Support this Kabaddi coach to help girls chase their dreams | Milaap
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Support this Kabaddi coach to help girls chase their dreams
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Need Rs.30,000
  • MK

    Created by

    Manish Kumar
  • PS

    This fundraiser will benefit

    Palam Sports Club

    from Delhi


Neelam has been training young girls from across the country in Kabaddi for the last 25 years, with children as young as 10 attending the sessions. Her husband, Ajay Sahu, who is the secretary of the club, manages daily affairs and ensures that the needs of aspiring players are taken care of. Together, they run the Palam Sports Club at Dwarka, Delhi and have trained around 300 players, out of which 9 have gone on to represent India in various international tournaments and numerous others have competed at the national level. Neelam's first batch won the first national tournament in Amravati the same year. Since then, looking back has not been an option. Coming from financially weak backgrounds and conservative families, they have undoubtedly made a mark for themselves in recent years.

Determined to make something big out of these young talented athletes, the couple earlier provided them accommodation and food at their own flat as they didn’t want them to be bothered with anything except their performance. A lot of them belong to families where parents are working long hours to just make ends meet and so it's tough for them to provide for the training in any way. When the number of girls started increasing, their own flat was not enough to house everybody. They then rented a separate apartment where today 30 girls stays together.

The girls get busy warming up before the Kabaddi practice session begins at 5.30 am at the Palam Sports Club in Dwarka, Delhi. Neelam Sahu, the 50-year-old coach and physical education teacher at Palam Sports Club, has been imparting Kabaddi training to girls, ensuring that they become star players and self-dependent. There is no denying that it is enormously hard for girls to play the sport and find a way to make a living out of it. For women aspirants, the struggle begins at home. Girls are discouraged by parents from entering the sport regarded as a male preserve. “Parents have reservations about their daughters wearing shorts,” says 22-year-old Sita Arya from Sonipat, Haryana, who had a tough time convincing her parents to let her play kabaddi. Financial hardships are another massive deterrent.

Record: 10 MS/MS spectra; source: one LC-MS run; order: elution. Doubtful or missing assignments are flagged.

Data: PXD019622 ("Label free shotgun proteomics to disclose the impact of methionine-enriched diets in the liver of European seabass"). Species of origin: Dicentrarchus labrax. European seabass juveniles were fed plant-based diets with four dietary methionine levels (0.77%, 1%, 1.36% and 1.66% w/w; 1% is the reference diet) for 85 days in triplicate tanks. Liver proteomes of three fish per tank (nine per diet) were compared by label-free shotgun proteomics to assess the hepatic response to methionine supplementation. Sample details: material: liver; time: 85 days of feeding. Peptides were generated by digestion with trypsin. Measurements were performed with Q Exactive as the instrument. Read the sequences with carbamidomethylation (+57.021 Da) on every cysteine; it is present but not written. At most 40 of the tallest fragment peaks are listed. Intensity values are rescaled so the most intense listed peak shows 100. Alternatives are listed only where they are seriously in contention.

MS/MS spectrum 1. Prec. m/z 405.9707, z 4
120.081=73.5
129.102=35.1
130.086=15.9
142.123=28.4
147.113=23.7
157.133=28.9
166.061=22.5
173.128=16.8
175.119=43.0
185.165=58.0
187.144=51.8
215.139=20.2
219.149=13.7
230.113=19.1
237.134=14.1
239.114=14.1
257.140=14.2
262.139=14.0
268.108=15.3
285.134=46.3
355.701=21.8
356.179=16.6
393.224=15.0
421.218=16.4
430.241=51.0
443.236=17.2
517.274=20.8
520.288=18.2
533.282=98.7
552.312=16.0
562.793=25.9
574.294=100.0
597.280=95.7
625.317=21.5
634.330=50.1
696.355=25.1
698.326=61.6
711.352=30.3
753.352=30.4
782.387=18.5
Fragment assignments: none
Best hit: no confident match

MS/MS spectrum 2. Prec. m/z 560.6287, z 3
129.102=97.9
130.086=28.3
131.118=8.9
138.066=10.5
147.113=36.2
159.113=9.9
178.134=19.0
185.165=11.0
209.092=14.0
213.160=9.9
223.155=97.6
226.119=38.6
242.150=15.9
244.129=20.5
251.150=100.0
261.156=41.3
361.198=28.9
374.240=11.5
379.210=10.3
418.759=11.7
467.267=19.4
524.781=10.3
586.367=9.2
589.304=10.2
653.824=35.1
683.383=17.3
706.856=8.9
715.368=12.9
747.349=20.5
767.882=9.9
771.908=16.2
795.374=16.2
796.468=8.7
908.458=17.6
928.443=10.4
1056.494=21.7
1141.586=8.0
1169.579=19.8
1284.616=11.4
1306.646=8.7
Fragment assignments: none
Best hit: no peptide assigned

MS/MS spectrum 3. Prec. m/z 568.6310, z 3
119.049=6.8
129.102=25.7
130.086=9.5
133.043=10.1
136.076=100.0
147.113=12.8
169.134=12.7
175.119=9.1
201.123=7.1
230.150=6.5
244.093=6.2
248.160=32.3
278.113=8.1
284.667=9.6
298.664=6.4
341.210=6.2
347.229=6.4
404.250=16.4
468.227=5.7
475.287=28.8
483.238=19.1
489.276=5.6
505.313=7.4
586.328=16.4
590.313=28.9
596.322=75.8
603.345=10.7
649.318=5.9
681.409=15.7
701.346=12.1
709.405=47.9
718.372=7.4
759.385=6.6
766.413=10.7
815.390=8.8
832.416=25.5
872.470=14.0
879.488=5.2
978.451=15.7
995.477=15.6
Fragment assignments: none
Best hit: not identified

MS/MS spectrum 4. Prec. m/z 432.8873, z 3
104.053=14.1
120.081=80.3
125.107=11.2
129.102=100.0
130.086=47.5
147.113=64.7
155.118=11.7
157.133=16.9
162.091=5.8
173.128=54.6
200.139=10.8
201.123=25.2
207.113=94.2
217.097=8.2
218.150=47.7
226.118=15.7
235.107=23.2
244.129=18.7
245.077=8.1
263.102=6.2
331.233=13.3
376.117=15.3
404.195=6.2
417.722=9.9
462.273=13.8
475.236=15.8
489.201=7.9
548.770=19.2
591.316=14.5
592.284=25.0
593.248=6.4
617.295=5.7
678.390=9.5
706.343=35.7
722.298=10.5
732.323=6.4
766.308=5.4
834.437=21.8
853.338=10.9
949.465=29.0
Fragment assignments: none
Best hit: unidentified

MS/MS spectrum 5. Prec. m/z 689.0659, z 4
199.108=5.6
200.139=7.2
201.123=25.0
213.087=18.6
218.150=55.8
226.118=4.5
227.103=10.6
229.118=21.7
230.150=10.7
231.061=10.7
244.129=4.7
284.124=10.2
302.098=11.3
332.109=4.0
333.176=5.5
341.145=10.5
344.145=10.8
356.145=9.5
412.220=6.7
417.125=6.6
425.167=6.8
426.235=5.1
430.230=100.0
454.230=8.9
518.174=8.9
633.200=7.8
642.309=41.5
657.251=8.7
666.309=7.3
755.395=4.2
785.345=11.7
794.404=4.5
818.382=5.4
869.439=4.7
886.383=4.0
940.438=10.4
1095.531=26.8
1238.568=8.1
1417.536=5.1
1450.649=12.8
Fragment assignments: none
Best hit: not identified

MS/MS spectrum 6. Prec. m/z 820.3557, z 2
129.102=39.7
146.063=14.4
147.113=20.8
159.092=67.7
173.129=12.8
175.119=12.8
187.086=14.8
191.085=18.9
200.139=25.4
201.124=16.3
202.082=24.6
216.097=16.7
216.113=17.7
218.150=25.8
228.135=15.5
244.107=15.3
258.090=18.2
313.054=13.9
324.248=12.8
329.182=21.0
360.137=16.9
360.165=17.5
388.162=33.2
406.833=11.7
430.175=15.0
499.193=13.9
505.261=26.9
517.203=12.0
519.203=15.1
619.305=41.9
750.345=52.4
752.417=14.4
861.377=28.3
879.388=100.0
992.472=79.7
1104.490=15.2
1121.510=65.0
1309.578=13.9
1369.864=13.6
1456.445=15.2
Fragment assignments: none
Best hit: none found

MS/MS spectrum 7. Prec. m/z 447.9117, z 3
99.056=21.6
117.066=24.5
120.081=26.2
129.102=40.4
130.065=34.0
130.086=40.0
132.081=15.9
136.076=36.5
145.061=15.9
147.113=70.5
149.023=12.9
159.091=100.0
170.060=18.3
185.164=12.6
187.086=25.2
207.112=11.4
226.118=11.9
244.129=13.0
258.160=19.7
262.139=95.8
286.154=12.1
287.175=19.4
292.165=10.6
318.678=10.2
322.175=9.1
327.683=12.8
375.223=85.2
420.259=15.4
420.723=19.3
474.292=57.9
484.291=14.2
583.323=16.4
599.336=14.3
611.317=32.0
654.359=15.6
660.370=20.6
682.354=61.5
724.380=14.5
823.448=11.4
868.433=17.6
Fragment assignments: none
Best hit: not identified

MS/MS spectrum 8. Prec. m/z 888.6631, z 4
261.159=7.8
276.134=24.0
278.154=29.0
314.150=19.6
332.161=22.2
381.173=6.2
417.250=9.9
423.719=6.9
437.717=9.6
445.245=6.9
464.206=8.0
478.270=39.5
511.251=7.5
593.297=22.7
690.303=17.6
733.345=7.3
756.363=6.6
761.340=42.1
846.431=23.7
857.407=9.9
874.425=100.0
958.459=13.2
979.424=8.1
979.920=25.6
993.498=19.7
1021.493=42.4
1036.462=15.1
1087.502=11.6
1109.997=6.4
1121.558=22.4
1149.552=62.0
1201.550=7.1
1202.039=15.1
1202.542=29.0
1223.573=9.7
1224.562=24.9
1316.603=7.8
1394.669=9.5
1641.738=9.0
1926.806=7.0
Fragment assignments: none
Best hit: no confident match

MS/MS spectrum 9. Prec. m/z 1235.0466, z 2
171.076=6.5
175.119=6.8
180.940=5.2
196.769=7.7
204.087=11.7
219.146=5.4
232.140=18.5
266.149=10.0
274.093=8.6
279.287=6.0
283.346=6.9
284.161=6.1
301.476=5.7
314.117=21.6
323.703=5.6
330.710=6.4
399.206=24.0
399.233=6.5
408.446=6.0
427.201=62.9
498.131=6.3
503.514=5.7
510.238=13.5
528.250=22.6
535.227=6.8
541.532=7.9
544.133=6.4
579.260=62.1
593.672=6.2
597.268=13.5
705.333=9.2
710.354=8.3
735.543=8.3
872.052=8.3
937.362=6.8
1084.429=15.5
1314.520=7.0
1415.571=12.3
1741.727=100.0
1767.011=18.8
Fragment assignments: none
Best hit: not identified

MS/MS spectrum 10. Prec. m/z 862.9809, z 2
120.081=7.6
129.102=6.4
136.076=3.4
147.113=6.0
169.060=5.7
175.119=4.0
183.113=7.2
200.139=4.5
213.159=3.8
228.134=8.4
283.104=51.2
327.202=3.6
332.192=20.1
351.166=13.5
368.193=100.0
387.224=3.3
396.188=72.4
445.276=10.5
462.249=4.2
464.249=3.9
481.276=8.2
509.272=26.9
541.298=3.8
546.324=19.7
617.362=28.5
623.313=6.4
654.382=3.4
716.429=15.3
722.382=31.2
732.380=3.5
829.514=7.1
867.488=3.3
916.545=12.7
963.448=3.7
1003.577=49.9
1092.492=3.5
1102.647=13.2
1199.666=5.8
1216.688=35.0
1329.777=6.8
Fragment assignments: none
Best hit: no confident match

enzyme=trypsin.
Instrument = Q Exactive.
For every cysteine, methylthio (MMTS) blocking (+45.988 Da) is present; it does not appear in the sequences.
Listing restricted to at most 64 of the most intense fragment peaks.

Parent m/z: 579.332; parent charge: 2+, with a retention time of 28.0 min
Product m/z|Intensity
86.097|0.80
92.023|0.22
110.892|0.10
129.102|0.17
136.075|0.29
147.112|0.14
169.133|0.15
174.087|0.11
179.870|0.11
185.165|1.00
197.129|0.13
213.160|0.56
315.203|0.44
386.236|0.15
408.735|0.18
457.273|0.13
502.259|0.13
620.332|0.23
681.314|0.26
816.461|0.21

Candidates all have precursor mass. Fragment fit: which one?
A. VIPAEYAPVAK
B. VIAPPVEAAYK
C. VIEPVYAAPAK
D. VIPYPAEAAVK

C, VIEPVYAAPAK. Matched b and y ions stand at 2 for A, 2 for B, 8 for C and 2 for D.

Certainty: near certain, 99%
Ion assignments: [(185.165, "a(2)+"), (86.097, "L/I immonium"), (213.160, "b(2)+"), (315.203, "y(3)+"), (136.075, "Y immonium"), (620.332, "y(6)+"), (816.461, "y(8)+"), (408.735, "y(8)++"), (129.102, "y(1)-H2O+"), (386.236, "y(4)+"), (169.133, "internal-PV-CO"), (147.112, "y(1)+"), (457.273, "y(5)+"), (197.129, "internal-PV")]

Many girls come from an extremely financially poor household. Someone’s mother is a household maid, someone’s father sells food roadside. While the amount of hard work put in building a strong team has been above par, the sports club and the players need more financial support to only get better. ”We don't have better facilities here. The game is played on mats internationally. But we don't have mats. To play on mats, one needs to wear mat shoes but how much can we provide? If we get better facilities we can train more players to play for the country. If we are given better accommodation and a bigger ground we can train more players” say Ajay Sahu. The couple also struggles to provide a suitable diet to all the players. A player's diet primarily consists of four glasses of milk per day, however, they are only able to provide one glass of milk to each player per day. That barely meets the basic requirement.

“The players face a hard time training during winters. Playing barefoot on the cold muddy ground during winters is a big challenge. During rains, they face even more troubles as the girls cannot play on a wet ground. The game at the national level is played on a mat. We do not get mats at practice camps. The sport on the mat is extremely different from the one on the ground. If we compare, the performance on a mat and ground differs vastly. If we are provided mats for practice, our performance will improve further” says Bhawna Yadav, Junior Asian Silver medallist.
Apart from mats, the mat shoes are another crucial requirement. Neelam says that if they are provided more equipment and assisted financially, the results would improve radically. “Players wear mat shoes to play on mats. How many should we provide? Every few days their shoes wear-off. If the players are provided facilities like these, their game will improve manifold”, she adds.

The Sahu's are now facing financial challenges and need your support to prepare an able female kabaddi team in India. They need monetary assistance for better meals, training equipment and transportation to multiple tournaments. All funds donated go directly to cover such important expenses.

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